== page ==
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Topic: U8 Discussion - Health Care Systems and Policy -
Subject: Living healthier into old age
Author: Michelle Hoffer
Date: November 18, 2011 10:18 PM
Public health efforts to improve the lives of America have been profound. Modern public health effortshave raised the life expectancy in the United States by nearly 50 percent in the first half of thetwentieth century, from 45 to 65 years old (Engle, 2006). According to the CDC, the average lifeexpectancy rate in 2007, for either sex in the United States, was 77.9 years old (CDC, 2010). Babyboomers are entering their retirement years which will prove challenging to provide long term care(Cashdollar, 2001). By the year 2030, the number of older adults needing nursing home care willmore than triple (Boyle & Holden, 2010). Can Medicare continue to cover long-term care? With howour economy and fiscal budgets stand, I highly doubt it. Reform needs to occur. Many believe that nutrition services are the cornerstone of cost-effective prevention and are essentialto halting the spiraling cost of health care (Boyle & Holden, 2010, p. 299). As a communitynutritionist, name one way you can help this aging population live healthier lives into retirement.
Relieving financial strain with LTC and hospitalizations can be of vital concern towards stabilization ofour health care system. Examples could include assessment, counseling, education, policy change,research, administration or implementing a new program.
Works CitedBoyle & Holben. (2010). Community Nutrition in Action An Entrepreneurial Approach. Belmont:Wadsworth.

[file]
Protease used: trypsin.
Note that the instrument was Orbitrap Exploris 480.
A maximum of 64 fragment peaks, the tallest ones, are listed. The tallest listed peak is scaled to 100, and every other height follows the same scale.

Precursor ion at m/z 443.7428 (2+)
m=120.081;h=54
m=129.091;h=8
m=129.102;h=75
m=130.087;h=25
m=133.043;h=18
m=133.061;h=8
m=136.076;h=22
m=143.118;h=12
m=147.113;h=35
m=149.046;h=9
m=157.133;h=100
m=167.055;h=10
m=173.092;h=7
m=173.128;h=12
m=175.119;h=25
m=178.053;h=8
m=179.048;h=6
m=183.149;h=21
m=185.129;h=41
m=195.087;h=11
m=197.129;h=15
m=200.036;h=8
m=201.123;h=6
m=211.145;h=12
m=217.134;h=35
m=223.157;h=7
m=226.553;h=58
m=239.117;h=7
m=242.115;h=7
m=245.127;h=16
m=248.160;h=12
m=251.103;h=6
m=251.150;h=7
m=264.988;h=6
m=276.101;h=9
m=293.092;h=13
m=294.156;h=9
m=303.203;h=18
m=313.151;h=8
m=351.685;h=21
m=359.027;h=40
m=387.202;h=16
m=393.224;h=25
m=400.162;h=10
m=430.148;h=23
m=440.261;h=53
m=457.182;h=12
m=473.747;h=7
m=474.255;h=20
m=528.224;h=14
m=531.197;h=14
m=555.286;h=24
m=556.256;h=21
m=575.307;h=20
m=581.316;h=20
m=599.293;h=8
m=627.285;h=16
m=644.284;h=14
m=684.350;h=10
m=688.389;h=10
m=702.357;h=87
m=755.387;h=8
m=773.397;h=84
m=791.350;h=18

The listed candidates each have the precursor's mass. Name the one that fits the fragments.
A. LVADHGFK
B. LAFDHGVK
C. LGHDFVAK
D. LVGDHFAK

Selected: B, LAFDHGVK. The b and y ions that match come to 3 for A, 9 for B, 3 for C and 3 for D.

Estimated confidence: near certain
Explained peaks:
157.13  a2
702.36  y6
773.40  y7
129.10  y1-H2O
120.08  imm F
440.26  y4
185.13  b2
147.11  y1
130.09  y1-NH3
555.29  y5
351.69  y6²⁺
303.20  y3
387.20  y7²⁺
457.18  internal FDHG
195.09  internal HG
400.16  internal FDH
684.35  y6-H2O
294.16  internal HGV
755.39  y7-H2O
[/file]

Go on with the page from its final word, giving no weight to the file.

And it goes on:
Cashdollar, W. (2001). Care for the long term. Association Managment, pp. 67-70.
CDC. (2010). Centers for Disease and Prevention. Retrieved October 12, 2011, from Health, UnitedStates with special features of death and dying: http://www.cdc.gov/nchs/data/hus/hus10.pdf#022Engle, J. (2006). Poor People's Medicine. Durham: Duke University Press.
Jonas S & Kovner A. (2008). Health Care Delivery in the United States. New York: Springer PublishingCompany, LLC Topic: U8 Discussion - Health Care Systems and Policy -
Subject: Re:Living healthier into old age
Author: Scott Marlow
Date: November 24, 2011 12:25 PM
Great question regarding healthy living into old age. It’s unfortunate that we as a species considerhaving the average American live to 77.9 years of age to be an accomplishment. We are not evencoming close to realizing our true life potential of >120 years of age. We have people dying fromcancer and heart disease in their forties and fifties (tragic). So why do I believe that our true lifepotential is in excess of 120 years? The longest lived human being officially confirmed was JeanneCalment who lived to be 122 years of age (Wikipedia, 2011). That means it’s possible. Furthermore, https://learning.umassonline.net/webct/urw/lc13056874282091.tp1…eid=16436936970171&topicid=13670326197151&areaid=13670326195151 Genesis 6:3 states in reference to man “his days shall be one hundred and twenty years” (New KingJames Bible, 1982). Even if you’re not religious, you have to admit that this is a strange coincidence.
Interestingly, residents of Okinawa, Japan, boast the highest life expectancy (86.0 years), the highestnumber of centenarians, and rates of cancer and heart disease that are a fraction of those in the U.S.